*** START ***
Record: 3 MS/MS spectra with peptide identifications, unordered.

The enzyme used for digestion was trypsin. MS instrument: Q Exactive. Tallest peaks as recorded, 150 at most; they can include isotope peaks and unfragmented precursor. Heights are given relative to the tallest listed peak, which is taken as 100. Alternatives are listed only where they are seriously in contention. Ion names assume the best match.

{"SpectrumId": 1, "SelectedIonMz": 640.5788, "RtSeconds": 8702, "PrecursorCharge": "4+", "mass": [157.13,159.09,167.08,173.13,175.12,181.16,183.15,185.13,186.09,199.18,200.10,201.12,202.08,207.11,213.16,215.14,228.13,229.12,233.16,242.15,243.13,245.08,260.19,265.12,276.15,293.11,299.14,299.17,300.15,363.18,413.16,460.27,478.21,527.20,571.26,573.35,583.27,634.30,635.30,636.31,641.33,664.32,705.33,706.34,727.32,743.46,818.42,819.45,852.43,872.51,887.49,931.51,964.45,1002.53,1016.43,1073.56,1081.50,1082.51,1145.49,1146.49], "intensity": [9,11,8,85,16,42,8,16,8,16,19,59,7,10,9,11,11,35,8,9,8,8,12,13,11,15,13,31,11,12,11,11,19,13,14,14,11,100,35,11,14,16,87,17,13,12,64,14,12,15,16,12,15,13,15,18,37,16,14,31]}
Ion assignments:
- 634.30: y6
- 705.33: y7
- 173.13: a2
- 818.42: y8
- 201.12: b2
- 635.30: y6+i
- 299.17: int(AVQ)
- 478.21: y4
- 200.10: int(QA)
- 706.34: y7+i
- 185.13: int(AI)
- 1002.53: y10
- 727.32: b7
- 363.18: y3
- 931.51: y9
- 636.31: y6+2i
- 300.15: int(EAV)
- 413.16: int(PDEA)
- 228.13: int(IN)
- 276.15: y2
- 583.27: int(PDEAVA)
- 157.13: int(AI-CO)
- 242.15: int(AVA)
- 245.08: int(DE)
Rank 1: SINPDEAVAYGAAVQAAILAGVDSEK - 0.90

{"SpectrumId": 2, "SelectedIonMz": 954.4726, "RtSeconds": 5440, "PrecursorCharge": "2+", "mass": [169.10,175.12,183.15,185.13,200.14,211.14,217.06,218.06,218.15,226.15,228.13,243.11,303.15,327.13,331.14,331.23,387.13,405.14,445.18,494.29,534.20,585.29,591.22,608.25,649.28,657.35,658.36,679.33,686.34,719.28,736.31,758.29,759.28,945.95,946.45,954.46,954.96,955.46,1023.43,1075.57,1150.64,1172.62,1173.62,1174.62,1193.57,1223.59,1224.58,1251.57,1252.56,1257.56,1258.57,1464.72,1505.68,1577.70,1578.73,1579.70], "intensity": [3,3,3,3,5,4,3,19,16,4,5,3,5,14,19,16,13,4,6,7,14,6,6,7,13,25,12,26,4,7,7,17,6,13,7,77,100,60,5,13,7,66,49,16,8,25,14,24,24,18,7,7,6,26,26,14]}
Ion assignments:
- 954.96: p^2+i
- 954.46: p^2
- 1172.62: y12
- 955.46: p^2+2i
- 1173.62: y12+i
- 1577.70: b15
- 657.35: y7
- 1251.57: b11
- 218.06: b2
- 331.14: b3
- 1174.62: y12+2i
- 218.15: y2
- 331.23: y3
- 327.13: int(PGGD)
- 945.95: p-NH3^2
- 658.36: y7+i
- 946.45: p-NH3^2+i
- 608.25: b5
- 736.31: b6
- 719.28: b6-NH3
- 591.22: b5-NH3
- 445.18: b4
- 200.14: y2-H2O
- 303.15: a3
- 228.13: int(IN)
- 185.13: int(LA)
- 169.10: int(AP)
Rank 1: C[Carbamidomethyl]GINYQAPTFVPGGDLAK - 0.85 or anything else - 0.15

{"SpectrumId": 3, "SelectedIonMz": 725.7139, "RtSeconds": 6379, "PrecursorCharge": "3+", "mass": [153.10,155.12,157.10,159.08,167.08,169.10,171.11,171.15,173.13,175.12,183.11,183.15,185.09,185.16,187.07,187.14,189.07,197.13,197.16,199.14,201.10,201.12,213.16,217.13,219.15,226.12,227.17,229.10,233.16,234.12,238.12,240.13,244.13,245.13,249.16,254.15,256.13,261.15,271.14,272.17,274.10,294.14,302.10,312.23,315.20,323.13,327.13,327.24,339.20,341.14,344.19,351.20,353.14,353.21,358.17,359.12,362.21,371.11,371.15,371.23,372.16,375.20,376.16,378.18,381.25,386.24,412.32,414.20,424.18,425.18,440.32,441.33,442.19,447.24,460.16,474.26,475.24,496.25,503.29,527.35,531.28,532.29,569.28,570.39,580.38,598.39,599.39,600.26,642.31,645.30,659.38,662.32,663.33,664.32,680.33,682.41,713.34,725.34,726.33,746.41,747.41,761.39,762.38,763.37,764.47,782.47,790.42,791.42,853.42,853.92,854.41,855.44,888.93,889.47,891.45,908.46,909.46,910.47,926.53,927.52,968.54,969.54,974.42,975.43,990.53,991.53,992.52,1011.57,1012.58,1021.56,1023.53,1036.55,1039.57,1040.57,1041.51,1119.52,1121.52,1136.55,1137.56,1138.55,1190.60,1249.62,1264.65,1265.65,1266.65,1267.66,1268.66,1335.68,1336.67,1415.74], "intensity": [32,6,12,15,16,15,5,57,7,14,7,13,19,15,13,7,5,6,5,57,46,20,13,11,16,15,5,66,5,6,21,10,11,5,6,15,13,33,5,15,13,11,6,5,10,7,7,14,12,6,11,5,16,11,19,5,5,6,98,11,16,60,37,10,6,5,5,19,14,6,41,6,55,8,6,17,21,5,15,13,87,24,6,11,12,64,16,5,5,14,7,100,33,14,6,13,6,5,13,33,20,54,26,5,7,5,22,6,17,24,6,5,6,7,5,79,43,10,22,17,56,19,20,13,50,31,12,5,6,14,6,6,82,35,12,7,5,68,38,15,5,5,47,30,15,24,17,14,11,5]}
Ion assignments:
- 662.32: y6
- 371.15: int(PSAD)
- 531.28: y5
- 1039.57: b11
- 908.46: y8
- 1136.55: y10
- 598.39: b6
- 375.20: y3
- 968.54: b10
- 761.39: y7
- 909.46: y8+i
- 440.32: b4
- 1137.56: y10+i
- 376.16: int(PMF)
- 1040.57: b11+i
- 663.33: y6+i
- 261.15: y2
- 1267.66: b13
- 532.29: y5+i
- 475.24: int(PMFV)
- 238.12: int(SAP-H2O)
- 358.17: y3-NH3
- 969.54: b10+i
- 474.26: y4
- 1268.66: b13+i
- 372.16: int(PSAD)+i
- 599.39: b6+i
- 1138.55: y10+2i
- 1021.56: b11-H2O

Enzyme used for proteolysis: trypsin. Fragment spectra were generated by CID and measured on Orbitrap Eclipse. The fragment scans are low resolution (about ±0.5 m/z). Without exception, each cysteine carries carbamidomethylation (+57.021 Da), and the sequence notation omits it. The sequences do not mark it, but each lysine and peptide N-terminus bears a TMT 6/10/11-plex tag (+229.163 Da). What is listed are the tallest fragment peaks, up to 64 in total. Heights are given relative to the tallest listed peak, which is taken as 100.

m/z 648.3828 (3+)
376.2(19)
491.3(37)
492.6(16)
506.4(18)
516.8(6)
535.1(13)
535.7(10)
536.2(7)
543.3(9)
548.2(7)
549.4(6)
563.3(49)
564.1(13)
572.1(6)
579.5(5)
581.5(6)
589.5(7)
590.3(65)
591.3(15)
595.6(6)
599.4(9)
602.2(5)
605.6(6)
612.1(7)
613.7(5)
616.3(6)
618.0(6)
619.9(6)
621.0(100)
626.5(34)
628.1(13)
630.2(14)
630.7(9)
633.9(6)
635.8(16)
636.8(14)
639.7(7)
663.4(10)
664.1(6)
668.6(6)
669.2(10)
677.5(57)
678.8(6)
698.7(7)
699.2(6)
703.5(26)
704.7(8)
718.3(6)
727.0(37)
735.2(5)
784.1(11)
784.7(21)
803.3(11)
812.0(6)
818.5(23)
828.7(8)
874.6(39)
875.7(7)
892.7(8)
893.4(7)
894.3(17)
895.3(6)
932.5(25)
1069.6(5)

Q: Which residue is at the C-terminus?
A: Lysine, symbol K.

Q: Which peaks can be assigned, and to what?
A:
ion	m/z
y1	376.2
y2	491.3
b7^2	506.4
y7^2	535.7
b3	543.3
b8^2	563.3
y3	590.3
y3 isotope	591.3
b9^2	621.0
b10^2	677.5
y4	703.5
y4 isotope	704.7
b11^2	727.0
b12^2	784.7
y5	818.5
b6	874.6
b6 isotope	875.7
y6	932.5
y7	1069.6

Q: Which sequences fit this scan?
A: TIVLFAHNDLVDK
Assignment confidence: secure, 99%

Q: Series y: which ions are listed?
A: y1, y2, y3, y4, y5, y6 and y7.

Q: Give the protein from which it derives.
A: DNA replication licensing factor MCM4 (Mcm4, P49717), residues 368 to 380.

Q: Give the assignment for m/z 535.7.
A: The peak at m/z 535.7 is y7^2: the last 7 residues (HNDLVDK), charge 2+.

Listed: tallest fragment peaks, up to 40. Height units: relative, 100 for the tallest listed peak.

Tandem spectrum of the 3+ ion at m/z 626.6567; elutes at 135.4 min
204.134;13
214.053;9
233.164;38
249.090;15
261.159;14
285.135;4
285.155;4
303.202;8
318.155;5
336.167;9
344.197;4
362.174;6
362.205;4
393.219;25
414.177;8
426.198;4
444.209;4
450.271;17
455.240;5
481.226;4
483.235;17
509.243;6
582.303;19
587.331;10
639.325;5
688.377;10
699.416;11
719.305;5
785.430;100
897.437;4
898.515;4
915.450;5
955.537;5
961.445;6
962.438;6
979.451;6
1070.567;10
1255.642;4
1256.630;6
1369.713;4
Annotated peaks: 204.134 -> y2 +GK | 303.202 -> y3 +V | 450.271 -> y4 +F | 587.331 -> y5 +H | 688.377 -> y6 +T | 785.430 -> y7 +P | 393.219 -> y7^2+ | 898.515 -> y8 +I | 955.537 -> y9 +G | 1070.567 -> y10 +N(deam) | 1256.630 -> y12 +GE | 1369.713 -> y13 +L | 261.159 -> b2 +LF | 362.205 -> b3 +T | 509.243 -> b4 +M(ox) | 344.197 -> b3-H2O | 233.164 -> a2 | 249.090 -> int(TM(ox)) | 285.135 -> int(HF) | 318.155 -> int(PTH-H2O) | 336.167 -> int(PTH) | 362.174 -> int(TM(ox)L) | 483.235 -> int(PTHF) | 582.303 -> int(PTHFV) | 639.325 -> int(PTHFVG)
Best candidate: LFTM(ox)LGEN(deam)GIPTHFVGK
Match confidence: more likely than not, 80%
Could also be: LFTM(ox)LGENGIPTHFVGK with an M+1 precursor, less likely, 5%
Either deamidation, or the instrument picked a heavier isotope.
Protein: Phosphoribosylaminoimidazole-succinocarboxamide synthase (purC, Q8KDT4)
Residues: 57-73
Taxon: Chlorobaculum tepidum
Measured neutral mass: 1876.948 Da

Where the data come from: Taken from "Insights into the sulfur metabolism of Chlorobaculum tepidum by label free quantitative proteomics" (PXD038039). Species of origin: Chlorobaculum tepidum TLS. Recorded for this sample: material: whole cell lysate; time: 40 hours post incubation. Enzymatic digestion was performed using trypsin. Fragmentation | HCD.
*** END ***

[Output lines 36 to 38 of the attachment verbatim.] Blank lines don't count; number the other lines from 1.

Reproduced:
- 1173.62: y12+i
- 1577.70: b15
- 657.35: y7